5 Cocke Co. deaths blamed on overdose of same little-known painkiller

NEWPORT, Tenn. (WVLT) -- There's an urgent warning from an East Tennessee police chief after five deaths in his community since January 1, and they're all due to the same powerful prescription painkiller.

The drug is called OPANA, and even if you don't live in Newport, you need to heed this warning.

Volunteer TV's Stephen McLamb talked with one young woman who's fiance just died from an OPANA overdose.

Arielle Gregg was on top of the world, looking forward to a life with her love, Dustin Sneed.

But on Feb. 28 that world collapsed when Dustin died.

Arielle says she chose to speak to our for one reason, and one reason only.

"I just want to get the word out that it can happen to anybody. Don't think it can't happen to you."

At just 18 years old, Arielle was looking forward to enjoying a life with the love of her life, Dustin.

But in February, Dustin died from the misuse of the prescription drug OPANA.

Arielle says, "We were going to get married."

But not before Arielle's world collapsed.

She's not alone. Newport's police chief says the community is facing a serious problem.

Newport Police Chief J. Maurice Shults says, "We're having every indication that at least five local deaths are associated with this OPANA misuse"

The latest was just three days ago on Friday.

Chief Shults says OPANA is an extended-released, morphine based prescription pain killer that's meant to be swallowed whole. The problem is that those who abuse it often crush and snort it.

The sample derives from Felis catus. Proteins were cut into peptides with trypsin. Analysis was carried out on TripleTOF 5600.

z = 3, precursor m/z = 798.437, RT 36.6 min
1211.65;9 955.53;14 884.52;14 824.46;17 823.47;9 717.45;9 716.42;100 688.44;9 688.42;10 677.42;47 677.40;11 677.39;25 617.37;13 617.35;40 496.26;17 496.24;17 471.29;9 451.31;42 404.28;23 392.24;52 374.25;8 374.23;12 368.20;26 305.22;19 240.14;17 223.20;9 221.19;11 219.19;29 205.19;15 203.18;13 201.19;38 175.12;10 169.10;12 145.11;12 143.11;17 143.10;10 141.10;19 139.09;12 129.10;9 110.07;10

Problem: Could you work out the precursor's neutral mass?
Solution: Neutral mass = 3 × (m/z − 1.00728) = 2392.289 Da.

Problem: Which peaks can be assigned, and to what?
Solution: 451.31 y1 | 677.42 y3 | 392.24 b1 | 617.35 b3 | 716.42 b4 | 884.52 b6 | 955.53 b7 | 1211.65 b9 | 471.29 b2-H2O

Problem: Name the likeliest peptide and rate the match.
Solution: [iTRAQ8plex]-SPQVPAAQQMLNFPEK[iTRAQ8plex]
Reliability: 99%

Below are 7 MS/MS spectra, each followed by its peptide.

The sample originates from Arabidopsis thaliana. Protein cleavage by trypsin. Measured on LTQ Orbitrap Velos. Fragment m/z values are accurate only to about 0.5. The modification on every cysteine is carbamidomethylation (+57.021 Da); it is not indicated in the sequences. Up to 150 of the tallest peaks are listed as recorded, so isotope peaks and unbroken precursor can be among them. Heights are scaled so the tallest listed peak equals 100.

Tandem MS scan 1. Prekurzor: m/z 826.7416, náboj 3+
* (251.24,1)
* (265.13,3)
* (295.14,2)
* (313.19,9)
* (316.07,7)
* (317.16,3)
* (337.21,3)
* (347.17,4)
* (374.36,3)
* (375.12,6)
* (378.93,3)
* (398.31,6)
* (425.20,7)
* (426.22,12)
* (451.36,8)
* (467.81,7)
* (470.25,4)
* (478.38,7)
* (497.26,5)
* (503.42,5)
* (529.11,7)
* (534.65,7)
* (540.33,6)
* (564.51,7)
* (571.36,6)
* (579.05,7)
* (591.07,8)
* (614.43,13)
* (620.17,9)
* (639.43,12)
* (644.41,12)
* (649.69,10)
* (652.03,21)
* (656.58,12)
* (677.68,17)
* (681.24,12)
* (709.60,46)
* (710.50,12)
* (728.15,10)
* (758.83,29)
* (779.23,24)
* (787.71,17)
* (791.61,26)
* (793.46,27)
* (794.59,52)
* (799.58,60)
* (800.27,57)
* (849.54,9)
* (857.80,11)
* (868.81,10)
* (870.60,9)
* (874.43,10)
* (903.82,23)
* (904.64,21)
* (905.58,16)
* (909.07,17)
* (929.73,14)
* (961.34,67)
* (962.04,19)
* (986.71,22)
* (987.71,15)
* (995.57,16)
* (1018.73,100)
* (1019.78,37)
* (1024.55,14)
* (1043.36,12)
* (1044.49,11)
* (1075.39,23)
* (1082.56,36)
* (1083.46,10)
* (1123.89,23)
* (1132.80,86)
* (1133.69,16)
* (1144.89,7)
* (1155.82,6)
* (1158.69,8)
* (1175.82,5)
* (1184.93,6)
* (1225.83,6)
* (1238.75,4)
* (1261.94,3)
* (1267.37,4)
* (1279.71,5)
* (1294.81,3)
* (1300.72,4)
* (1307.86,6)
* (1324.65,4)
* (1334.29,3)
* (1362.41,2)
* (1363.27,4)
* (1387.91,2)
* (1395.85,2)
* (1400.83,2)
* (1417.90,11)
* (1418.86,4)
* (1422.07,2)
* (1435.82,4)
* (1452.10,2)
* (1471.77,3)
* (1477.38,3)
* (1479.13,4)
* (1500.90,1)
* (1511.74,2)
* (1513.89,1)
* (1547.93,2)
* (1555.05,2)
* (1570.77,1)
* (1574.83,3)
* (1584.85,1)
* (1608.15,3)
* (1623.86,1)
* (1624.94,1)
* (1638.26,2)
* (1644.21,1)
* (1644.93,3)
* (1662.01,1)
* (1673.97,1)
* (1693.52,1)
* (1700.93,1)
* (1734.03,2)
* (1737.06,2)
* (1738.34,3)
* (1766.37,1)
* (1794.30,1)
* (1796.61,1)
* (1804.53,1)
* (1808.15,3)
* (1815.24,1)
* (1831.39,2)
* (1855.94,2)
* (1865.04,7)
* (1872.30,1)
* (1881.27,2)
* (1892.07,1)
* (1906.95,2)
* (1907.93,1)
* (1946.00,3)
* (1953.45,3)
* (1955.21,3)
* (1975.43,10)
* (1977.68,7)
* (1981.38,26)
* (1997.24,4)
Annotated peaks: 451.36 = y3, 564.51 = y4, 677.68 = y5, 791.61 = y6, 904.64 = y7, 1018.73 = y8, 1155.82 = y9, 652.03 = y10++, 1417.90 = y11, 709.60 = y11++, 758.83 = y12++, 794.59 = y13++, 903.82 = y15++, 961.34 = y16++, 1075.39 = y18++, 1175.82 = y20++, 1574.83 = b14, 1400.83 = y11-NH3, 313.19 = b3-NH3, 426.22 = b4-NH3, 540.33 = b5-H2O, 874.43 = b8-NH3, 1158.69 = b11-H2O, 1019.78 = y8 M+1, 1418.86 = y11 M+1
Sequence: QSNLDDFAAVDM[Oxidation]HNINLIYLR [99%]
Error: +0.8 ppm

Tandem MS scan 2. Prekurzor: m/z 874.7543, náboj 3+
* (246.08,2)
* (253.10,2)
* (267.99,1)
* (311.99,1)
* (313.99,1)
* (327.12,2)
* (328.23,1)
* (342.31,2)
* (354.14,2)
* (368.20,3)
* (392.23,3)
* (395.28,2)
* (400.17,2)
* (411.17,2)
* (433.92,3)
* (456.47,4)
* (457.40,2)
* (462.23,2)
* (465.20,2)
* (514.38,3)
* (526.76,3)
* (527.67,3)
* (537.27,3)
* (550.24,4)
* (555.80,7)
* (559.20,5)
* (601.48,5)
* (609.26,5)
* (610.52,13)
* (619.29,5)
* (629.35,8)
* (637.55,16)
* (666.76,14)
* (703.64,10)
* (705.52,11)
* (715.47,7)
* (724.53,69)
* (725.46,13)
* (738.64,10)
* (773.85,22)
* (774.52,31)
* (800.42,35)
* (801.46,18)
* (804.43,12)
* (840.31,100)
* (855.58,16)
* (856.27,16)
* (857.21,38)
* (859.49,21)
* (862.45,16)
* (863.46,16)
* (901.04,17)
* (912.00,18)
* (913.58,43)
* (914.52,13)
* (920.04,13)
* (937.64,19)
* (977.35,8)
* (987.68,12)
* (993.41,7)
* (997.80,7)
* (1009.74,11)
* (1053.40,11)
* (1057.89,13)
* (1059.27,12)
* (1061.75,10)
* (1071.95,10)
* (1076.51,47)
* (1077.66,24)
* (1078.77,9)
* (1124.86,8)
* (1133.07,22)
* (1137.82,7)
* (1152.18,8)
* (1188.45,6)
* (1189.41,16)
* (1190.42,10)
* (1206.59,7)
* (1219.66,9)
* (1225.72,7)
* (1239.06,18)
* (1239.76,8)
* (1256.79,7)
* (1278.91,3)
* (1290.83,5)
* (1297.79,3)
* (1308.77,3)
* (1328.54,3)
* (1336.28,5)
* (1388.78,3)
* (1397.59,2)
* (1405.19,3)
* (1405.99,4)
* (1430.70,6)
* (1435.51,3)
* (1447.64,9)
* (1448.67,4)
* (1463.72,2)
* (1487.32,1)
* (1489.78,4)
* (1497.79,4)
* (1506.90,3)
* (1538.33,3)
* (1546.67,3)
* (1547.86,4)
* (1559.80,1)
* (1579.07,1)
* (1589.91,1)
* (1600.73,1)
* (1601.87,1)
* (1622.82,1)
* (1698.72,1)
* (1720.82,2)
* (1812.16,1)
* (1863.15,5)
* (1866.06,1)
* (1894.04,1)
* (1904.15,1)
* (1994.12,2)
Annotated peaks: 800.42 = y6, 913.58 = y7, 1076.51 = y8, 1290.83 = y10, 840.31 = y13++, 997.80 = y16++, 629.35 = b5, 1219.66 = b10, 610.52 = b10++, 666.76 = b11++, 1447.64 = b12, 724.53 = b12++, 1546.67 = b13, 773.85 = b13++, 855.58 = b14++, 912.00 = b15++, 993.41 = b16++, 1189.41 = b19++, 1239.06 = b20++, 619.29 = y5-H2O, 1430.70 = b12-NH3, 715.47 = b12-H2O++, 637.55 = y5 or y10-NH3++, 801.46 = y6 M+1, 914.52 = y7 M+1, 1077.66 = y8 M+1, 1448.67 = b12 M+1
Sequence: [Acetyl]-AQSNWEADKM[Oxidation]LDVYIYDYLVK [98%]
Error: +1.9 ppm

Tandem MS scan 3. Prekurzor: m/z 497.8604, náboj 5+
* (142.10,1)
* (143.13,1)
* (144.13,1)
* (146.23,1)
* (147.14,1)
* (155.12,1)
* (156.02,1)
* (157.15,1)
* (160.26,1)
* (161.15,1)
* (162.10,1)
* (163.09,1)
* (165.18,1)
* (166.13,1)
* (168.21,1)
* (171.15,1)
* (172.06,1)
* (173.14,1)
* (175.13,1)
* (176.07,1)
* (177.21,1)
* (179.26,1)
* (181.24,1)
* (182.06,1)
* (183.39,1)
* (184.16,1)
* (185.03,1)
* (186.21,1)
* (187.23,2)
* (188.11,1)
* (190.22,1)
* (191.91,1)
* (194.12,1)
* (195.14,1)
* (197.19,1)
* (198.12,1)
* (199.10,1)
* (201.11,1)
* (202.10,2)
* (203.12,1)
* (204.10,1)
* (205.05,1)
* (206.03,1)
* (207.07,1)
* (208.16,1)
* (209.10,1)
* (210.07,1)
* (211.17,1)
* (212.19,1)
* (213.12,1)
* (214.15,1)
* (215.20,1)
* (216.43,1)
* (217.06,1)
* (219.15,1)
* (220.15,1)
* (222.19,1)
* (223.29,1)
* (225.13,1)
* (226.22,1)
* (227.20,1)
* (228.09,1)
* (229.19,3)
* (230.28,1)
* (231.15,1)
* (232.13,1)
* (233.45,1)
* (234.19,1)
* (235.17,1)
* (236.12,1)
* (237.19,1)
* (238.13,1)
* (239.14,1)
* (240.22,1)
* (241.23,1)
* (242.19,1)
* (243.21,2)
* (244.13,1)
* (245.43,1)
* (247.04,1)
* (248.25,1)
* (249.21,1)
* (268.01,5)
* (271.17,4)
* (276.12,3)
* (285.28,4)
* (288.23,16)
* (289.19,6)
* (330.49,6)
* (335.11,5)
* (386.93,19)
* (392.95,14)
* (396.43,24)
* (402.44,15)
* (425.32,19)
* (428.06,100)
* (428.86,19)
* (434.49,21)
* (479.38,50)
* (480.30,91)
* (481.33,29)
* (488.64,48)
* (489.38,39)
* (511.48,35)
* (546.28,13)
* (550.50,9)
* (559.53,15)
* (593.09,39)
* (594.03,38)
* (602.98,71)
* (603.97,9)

Chief Shults says, "It's a loaded gun it's it's what it's like when you crush these, misuse them."

The misuse is widespread according to Arielle who says drugs are being sold at the local high schools where she attended.

Arielle says, "Even people come to his funeral were messed up on pills and everything."

For her, the loss of Dustin is more than just a loss to her, her family, and his family. But also for his daughter Dusty.

Arielle says, "She was born three days after he died. It's just been really hard because it's supposed to be a mom and dad thing."

Chief Shults hopes the tragedies will serve as a wake-up call to what's going on.

"Please tell your children, tell your neighbors, talk about it at church, where ever you go let's get the word out."

And for Arielle, Dustin's one time was one too many.

"It just wasn't something he done. He just tried it and it can happen to anybody, just trying it once."

Areal hopes that by seeing what she's going through it will make people think twice about trying OPANA just for kicks.

One note, the painkiller does have an extensive warning on the label, and is only for those who suffer moderate to sever pain on a 24 hour basis.

It's actually stronger than Oxycontin.

Chief Shults says it works when it's used as intended, but the problem is it's misuse can be fatal.

You can find out more about OPANA, it's proper uses and and it's dangers at OPANA.com.